game went on after Cristiano Ronaldo was stretchered off in the 25th minute, Portugal grew in strength, and its excellent keeper, Rui Patricio, never looked like he would be beaten even if
France had a 17-6 edge in shots.
Portugal's first serious chances didn't come until the 80th minute when keeper Hugo Lloris had to make a double save on Nani and Ricardo Quaresma, Ronaldo's replacement, but after it survived Andre-Pierre Gignac's shot off the post in stoppage time, it created the best chances in overtime.
Raphael Guerreiro, who was born and raised and has played all his soccer in France, hit the crossbar in the 108th minute and Eder won the game a minute later.
The European Championship has never been known as a goalfest -- only twice in the 10 times it's been organized as a full-blown tournament has it averaged as many as 2.5 goals a game -- but the average of 2.12 goals per game -- the lowest in 20 years -- was all the more dreadful because it covered 20 more games to accommodate the expanded field of 24 teams.
Four of the five first-time finalists at Euro 2016 made the knockout stage, and Iceland and Wales won fans around the world. But they were ultimately put in their place by France and Portugal, respectively.
If anyone could rescue Euro 2016, it was the hosts, but they blew it. Winners in 1984 and again in 2000, the Bleus had the chance to again be European champions 16 years ago.
"We must not throw everything that we've done away," said France coach Didier Deschamps, "but we threw away a great chance to be European champions -- not the only one, but a great one."
No team had more talent than the French, but they will be remembered as underachievers, even after winning five games, tying Switzerland in a game they didn't need to win and losing to Portugal in overtime of their seventh and final game. France trailed -- 65 minutes -- less than Portugal led at Euro 2016 but it failed in joining Germany and Spain as the only three-time European champions.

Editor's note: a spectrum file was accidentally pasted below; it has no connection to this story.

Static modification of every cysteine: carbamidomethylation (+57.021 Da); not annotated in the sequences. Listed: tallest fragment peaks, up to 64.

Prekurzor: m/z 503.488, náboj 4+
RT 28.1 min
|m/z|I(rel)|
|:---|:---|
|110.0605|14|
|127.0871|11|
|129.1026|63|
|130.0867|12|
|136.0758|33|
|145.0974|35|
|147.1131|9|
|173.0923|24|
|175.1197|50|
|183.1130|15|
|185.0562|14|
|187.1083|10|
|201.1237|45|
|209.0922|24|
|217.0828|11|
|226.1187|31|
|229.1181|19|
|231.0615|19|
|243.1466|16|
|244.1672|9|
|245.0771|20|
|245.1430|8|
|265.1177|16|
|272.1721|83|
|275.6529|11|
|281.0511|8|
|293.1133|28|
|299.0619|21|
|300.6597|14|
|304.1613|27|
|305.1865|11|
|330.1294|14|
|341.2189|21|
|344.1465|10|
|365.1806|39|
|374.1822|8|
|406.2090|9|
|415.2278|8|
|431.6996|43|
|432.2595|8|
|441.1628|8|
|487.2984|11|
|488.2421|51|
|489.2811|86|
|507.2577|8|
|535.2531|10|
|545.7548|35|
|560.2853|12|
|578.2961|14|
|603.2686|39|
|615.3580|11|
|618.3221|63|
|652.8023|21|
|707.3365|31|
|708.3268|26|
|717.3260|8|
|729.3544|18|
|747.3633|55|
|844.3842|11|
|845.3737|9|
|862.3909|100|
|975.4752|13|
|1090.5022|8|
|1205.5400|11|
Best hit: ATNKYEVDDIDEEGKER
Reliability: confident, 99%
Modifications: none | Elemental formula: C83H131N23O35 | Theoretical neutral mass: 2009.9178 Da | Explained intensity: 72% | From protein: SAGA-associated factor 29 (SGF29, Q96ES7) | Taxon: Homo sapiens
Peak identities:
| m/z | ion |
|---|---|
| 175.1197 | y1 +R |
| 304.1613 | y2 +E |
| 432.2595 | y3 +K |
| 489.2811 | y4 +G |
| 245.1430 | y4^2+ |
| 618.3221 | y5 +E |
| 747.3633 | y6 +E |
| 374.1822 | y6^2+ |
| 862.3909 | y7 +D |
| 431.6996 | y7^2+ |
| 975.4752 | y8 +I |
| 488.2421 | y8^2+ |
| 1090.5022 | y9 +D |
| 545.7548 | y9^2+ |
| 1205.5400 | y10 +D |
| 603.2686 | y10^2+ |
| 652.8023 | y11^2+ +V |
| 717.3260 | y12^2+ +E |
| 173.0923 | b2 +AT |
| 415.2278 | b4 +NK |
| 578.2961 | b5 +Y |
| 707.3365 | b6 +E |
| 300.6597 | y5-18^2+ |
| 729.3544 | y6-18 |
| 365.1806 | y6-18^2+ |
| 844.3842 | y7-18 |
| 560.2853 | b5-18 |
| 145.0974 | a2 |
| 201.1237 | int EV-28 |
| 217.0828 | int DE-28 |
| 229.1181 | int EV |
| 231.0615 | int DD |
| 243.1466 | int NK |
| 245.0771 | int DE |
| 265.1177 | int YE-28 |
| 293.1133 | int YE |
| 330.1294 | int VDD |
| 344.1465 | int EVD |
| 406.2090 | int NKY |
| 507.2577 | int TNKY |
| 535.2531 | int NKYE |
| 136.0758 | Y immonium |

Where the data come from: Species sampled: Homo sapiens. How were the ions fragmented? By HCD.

With the exception of Moussa Sissoko whom English fans could hardly recognize from his play for relegated Newcastle United, no French player played above himself in the final.
All the French stars disappointed, beginning with Paul Pogba, who was the tournament's major bust. Dimitri Payet scored in France's first two games and added a third goal against Iceland but was quickly subbed in the second half against Portugal for Bayern Munich starlet Kingsley Coman, who was dangerous for 15 minutes, then faded.
Antoine Griezmann, the tournament's top scorer with six goals, lost his magic touch in the final. Rui Patricio stopped him in the first half but when Coman set up on a platter in the 66th minute Griezmann couldn't put his header on target.
France never looked like it was going to score in overtime and cracked when central defenders Laurent Koscielny and Samuel Umtiti, who had shut down Germany in the semifinals, were beaten badly on Eder's on goal.
What could have France don't differently? From the team that started the started the tournament, Deschamps made only two changes for the final, replacing Adil Rami with Umtiti and N'Golo Kante with Sissoko after both were suspended for the Iceland game.
France could have used Kante, a holding midfielder, against Portugal so Blaise Matuidi and Pogba could have moved forward, but who would have Deschamps taken out of the lineup if not Sissoko, who was France's best player after Griezmann in the semifinal against Germany?
Deschamps was all set to bring on Kante as his third sub in the second overtime when Eder put Portugal ahead. We'll never know what Kante could have added to the French attack. After Eder scored, Deschamps replaced Sissoko with Anthony Martial, who added nothing in the final 11 minutes.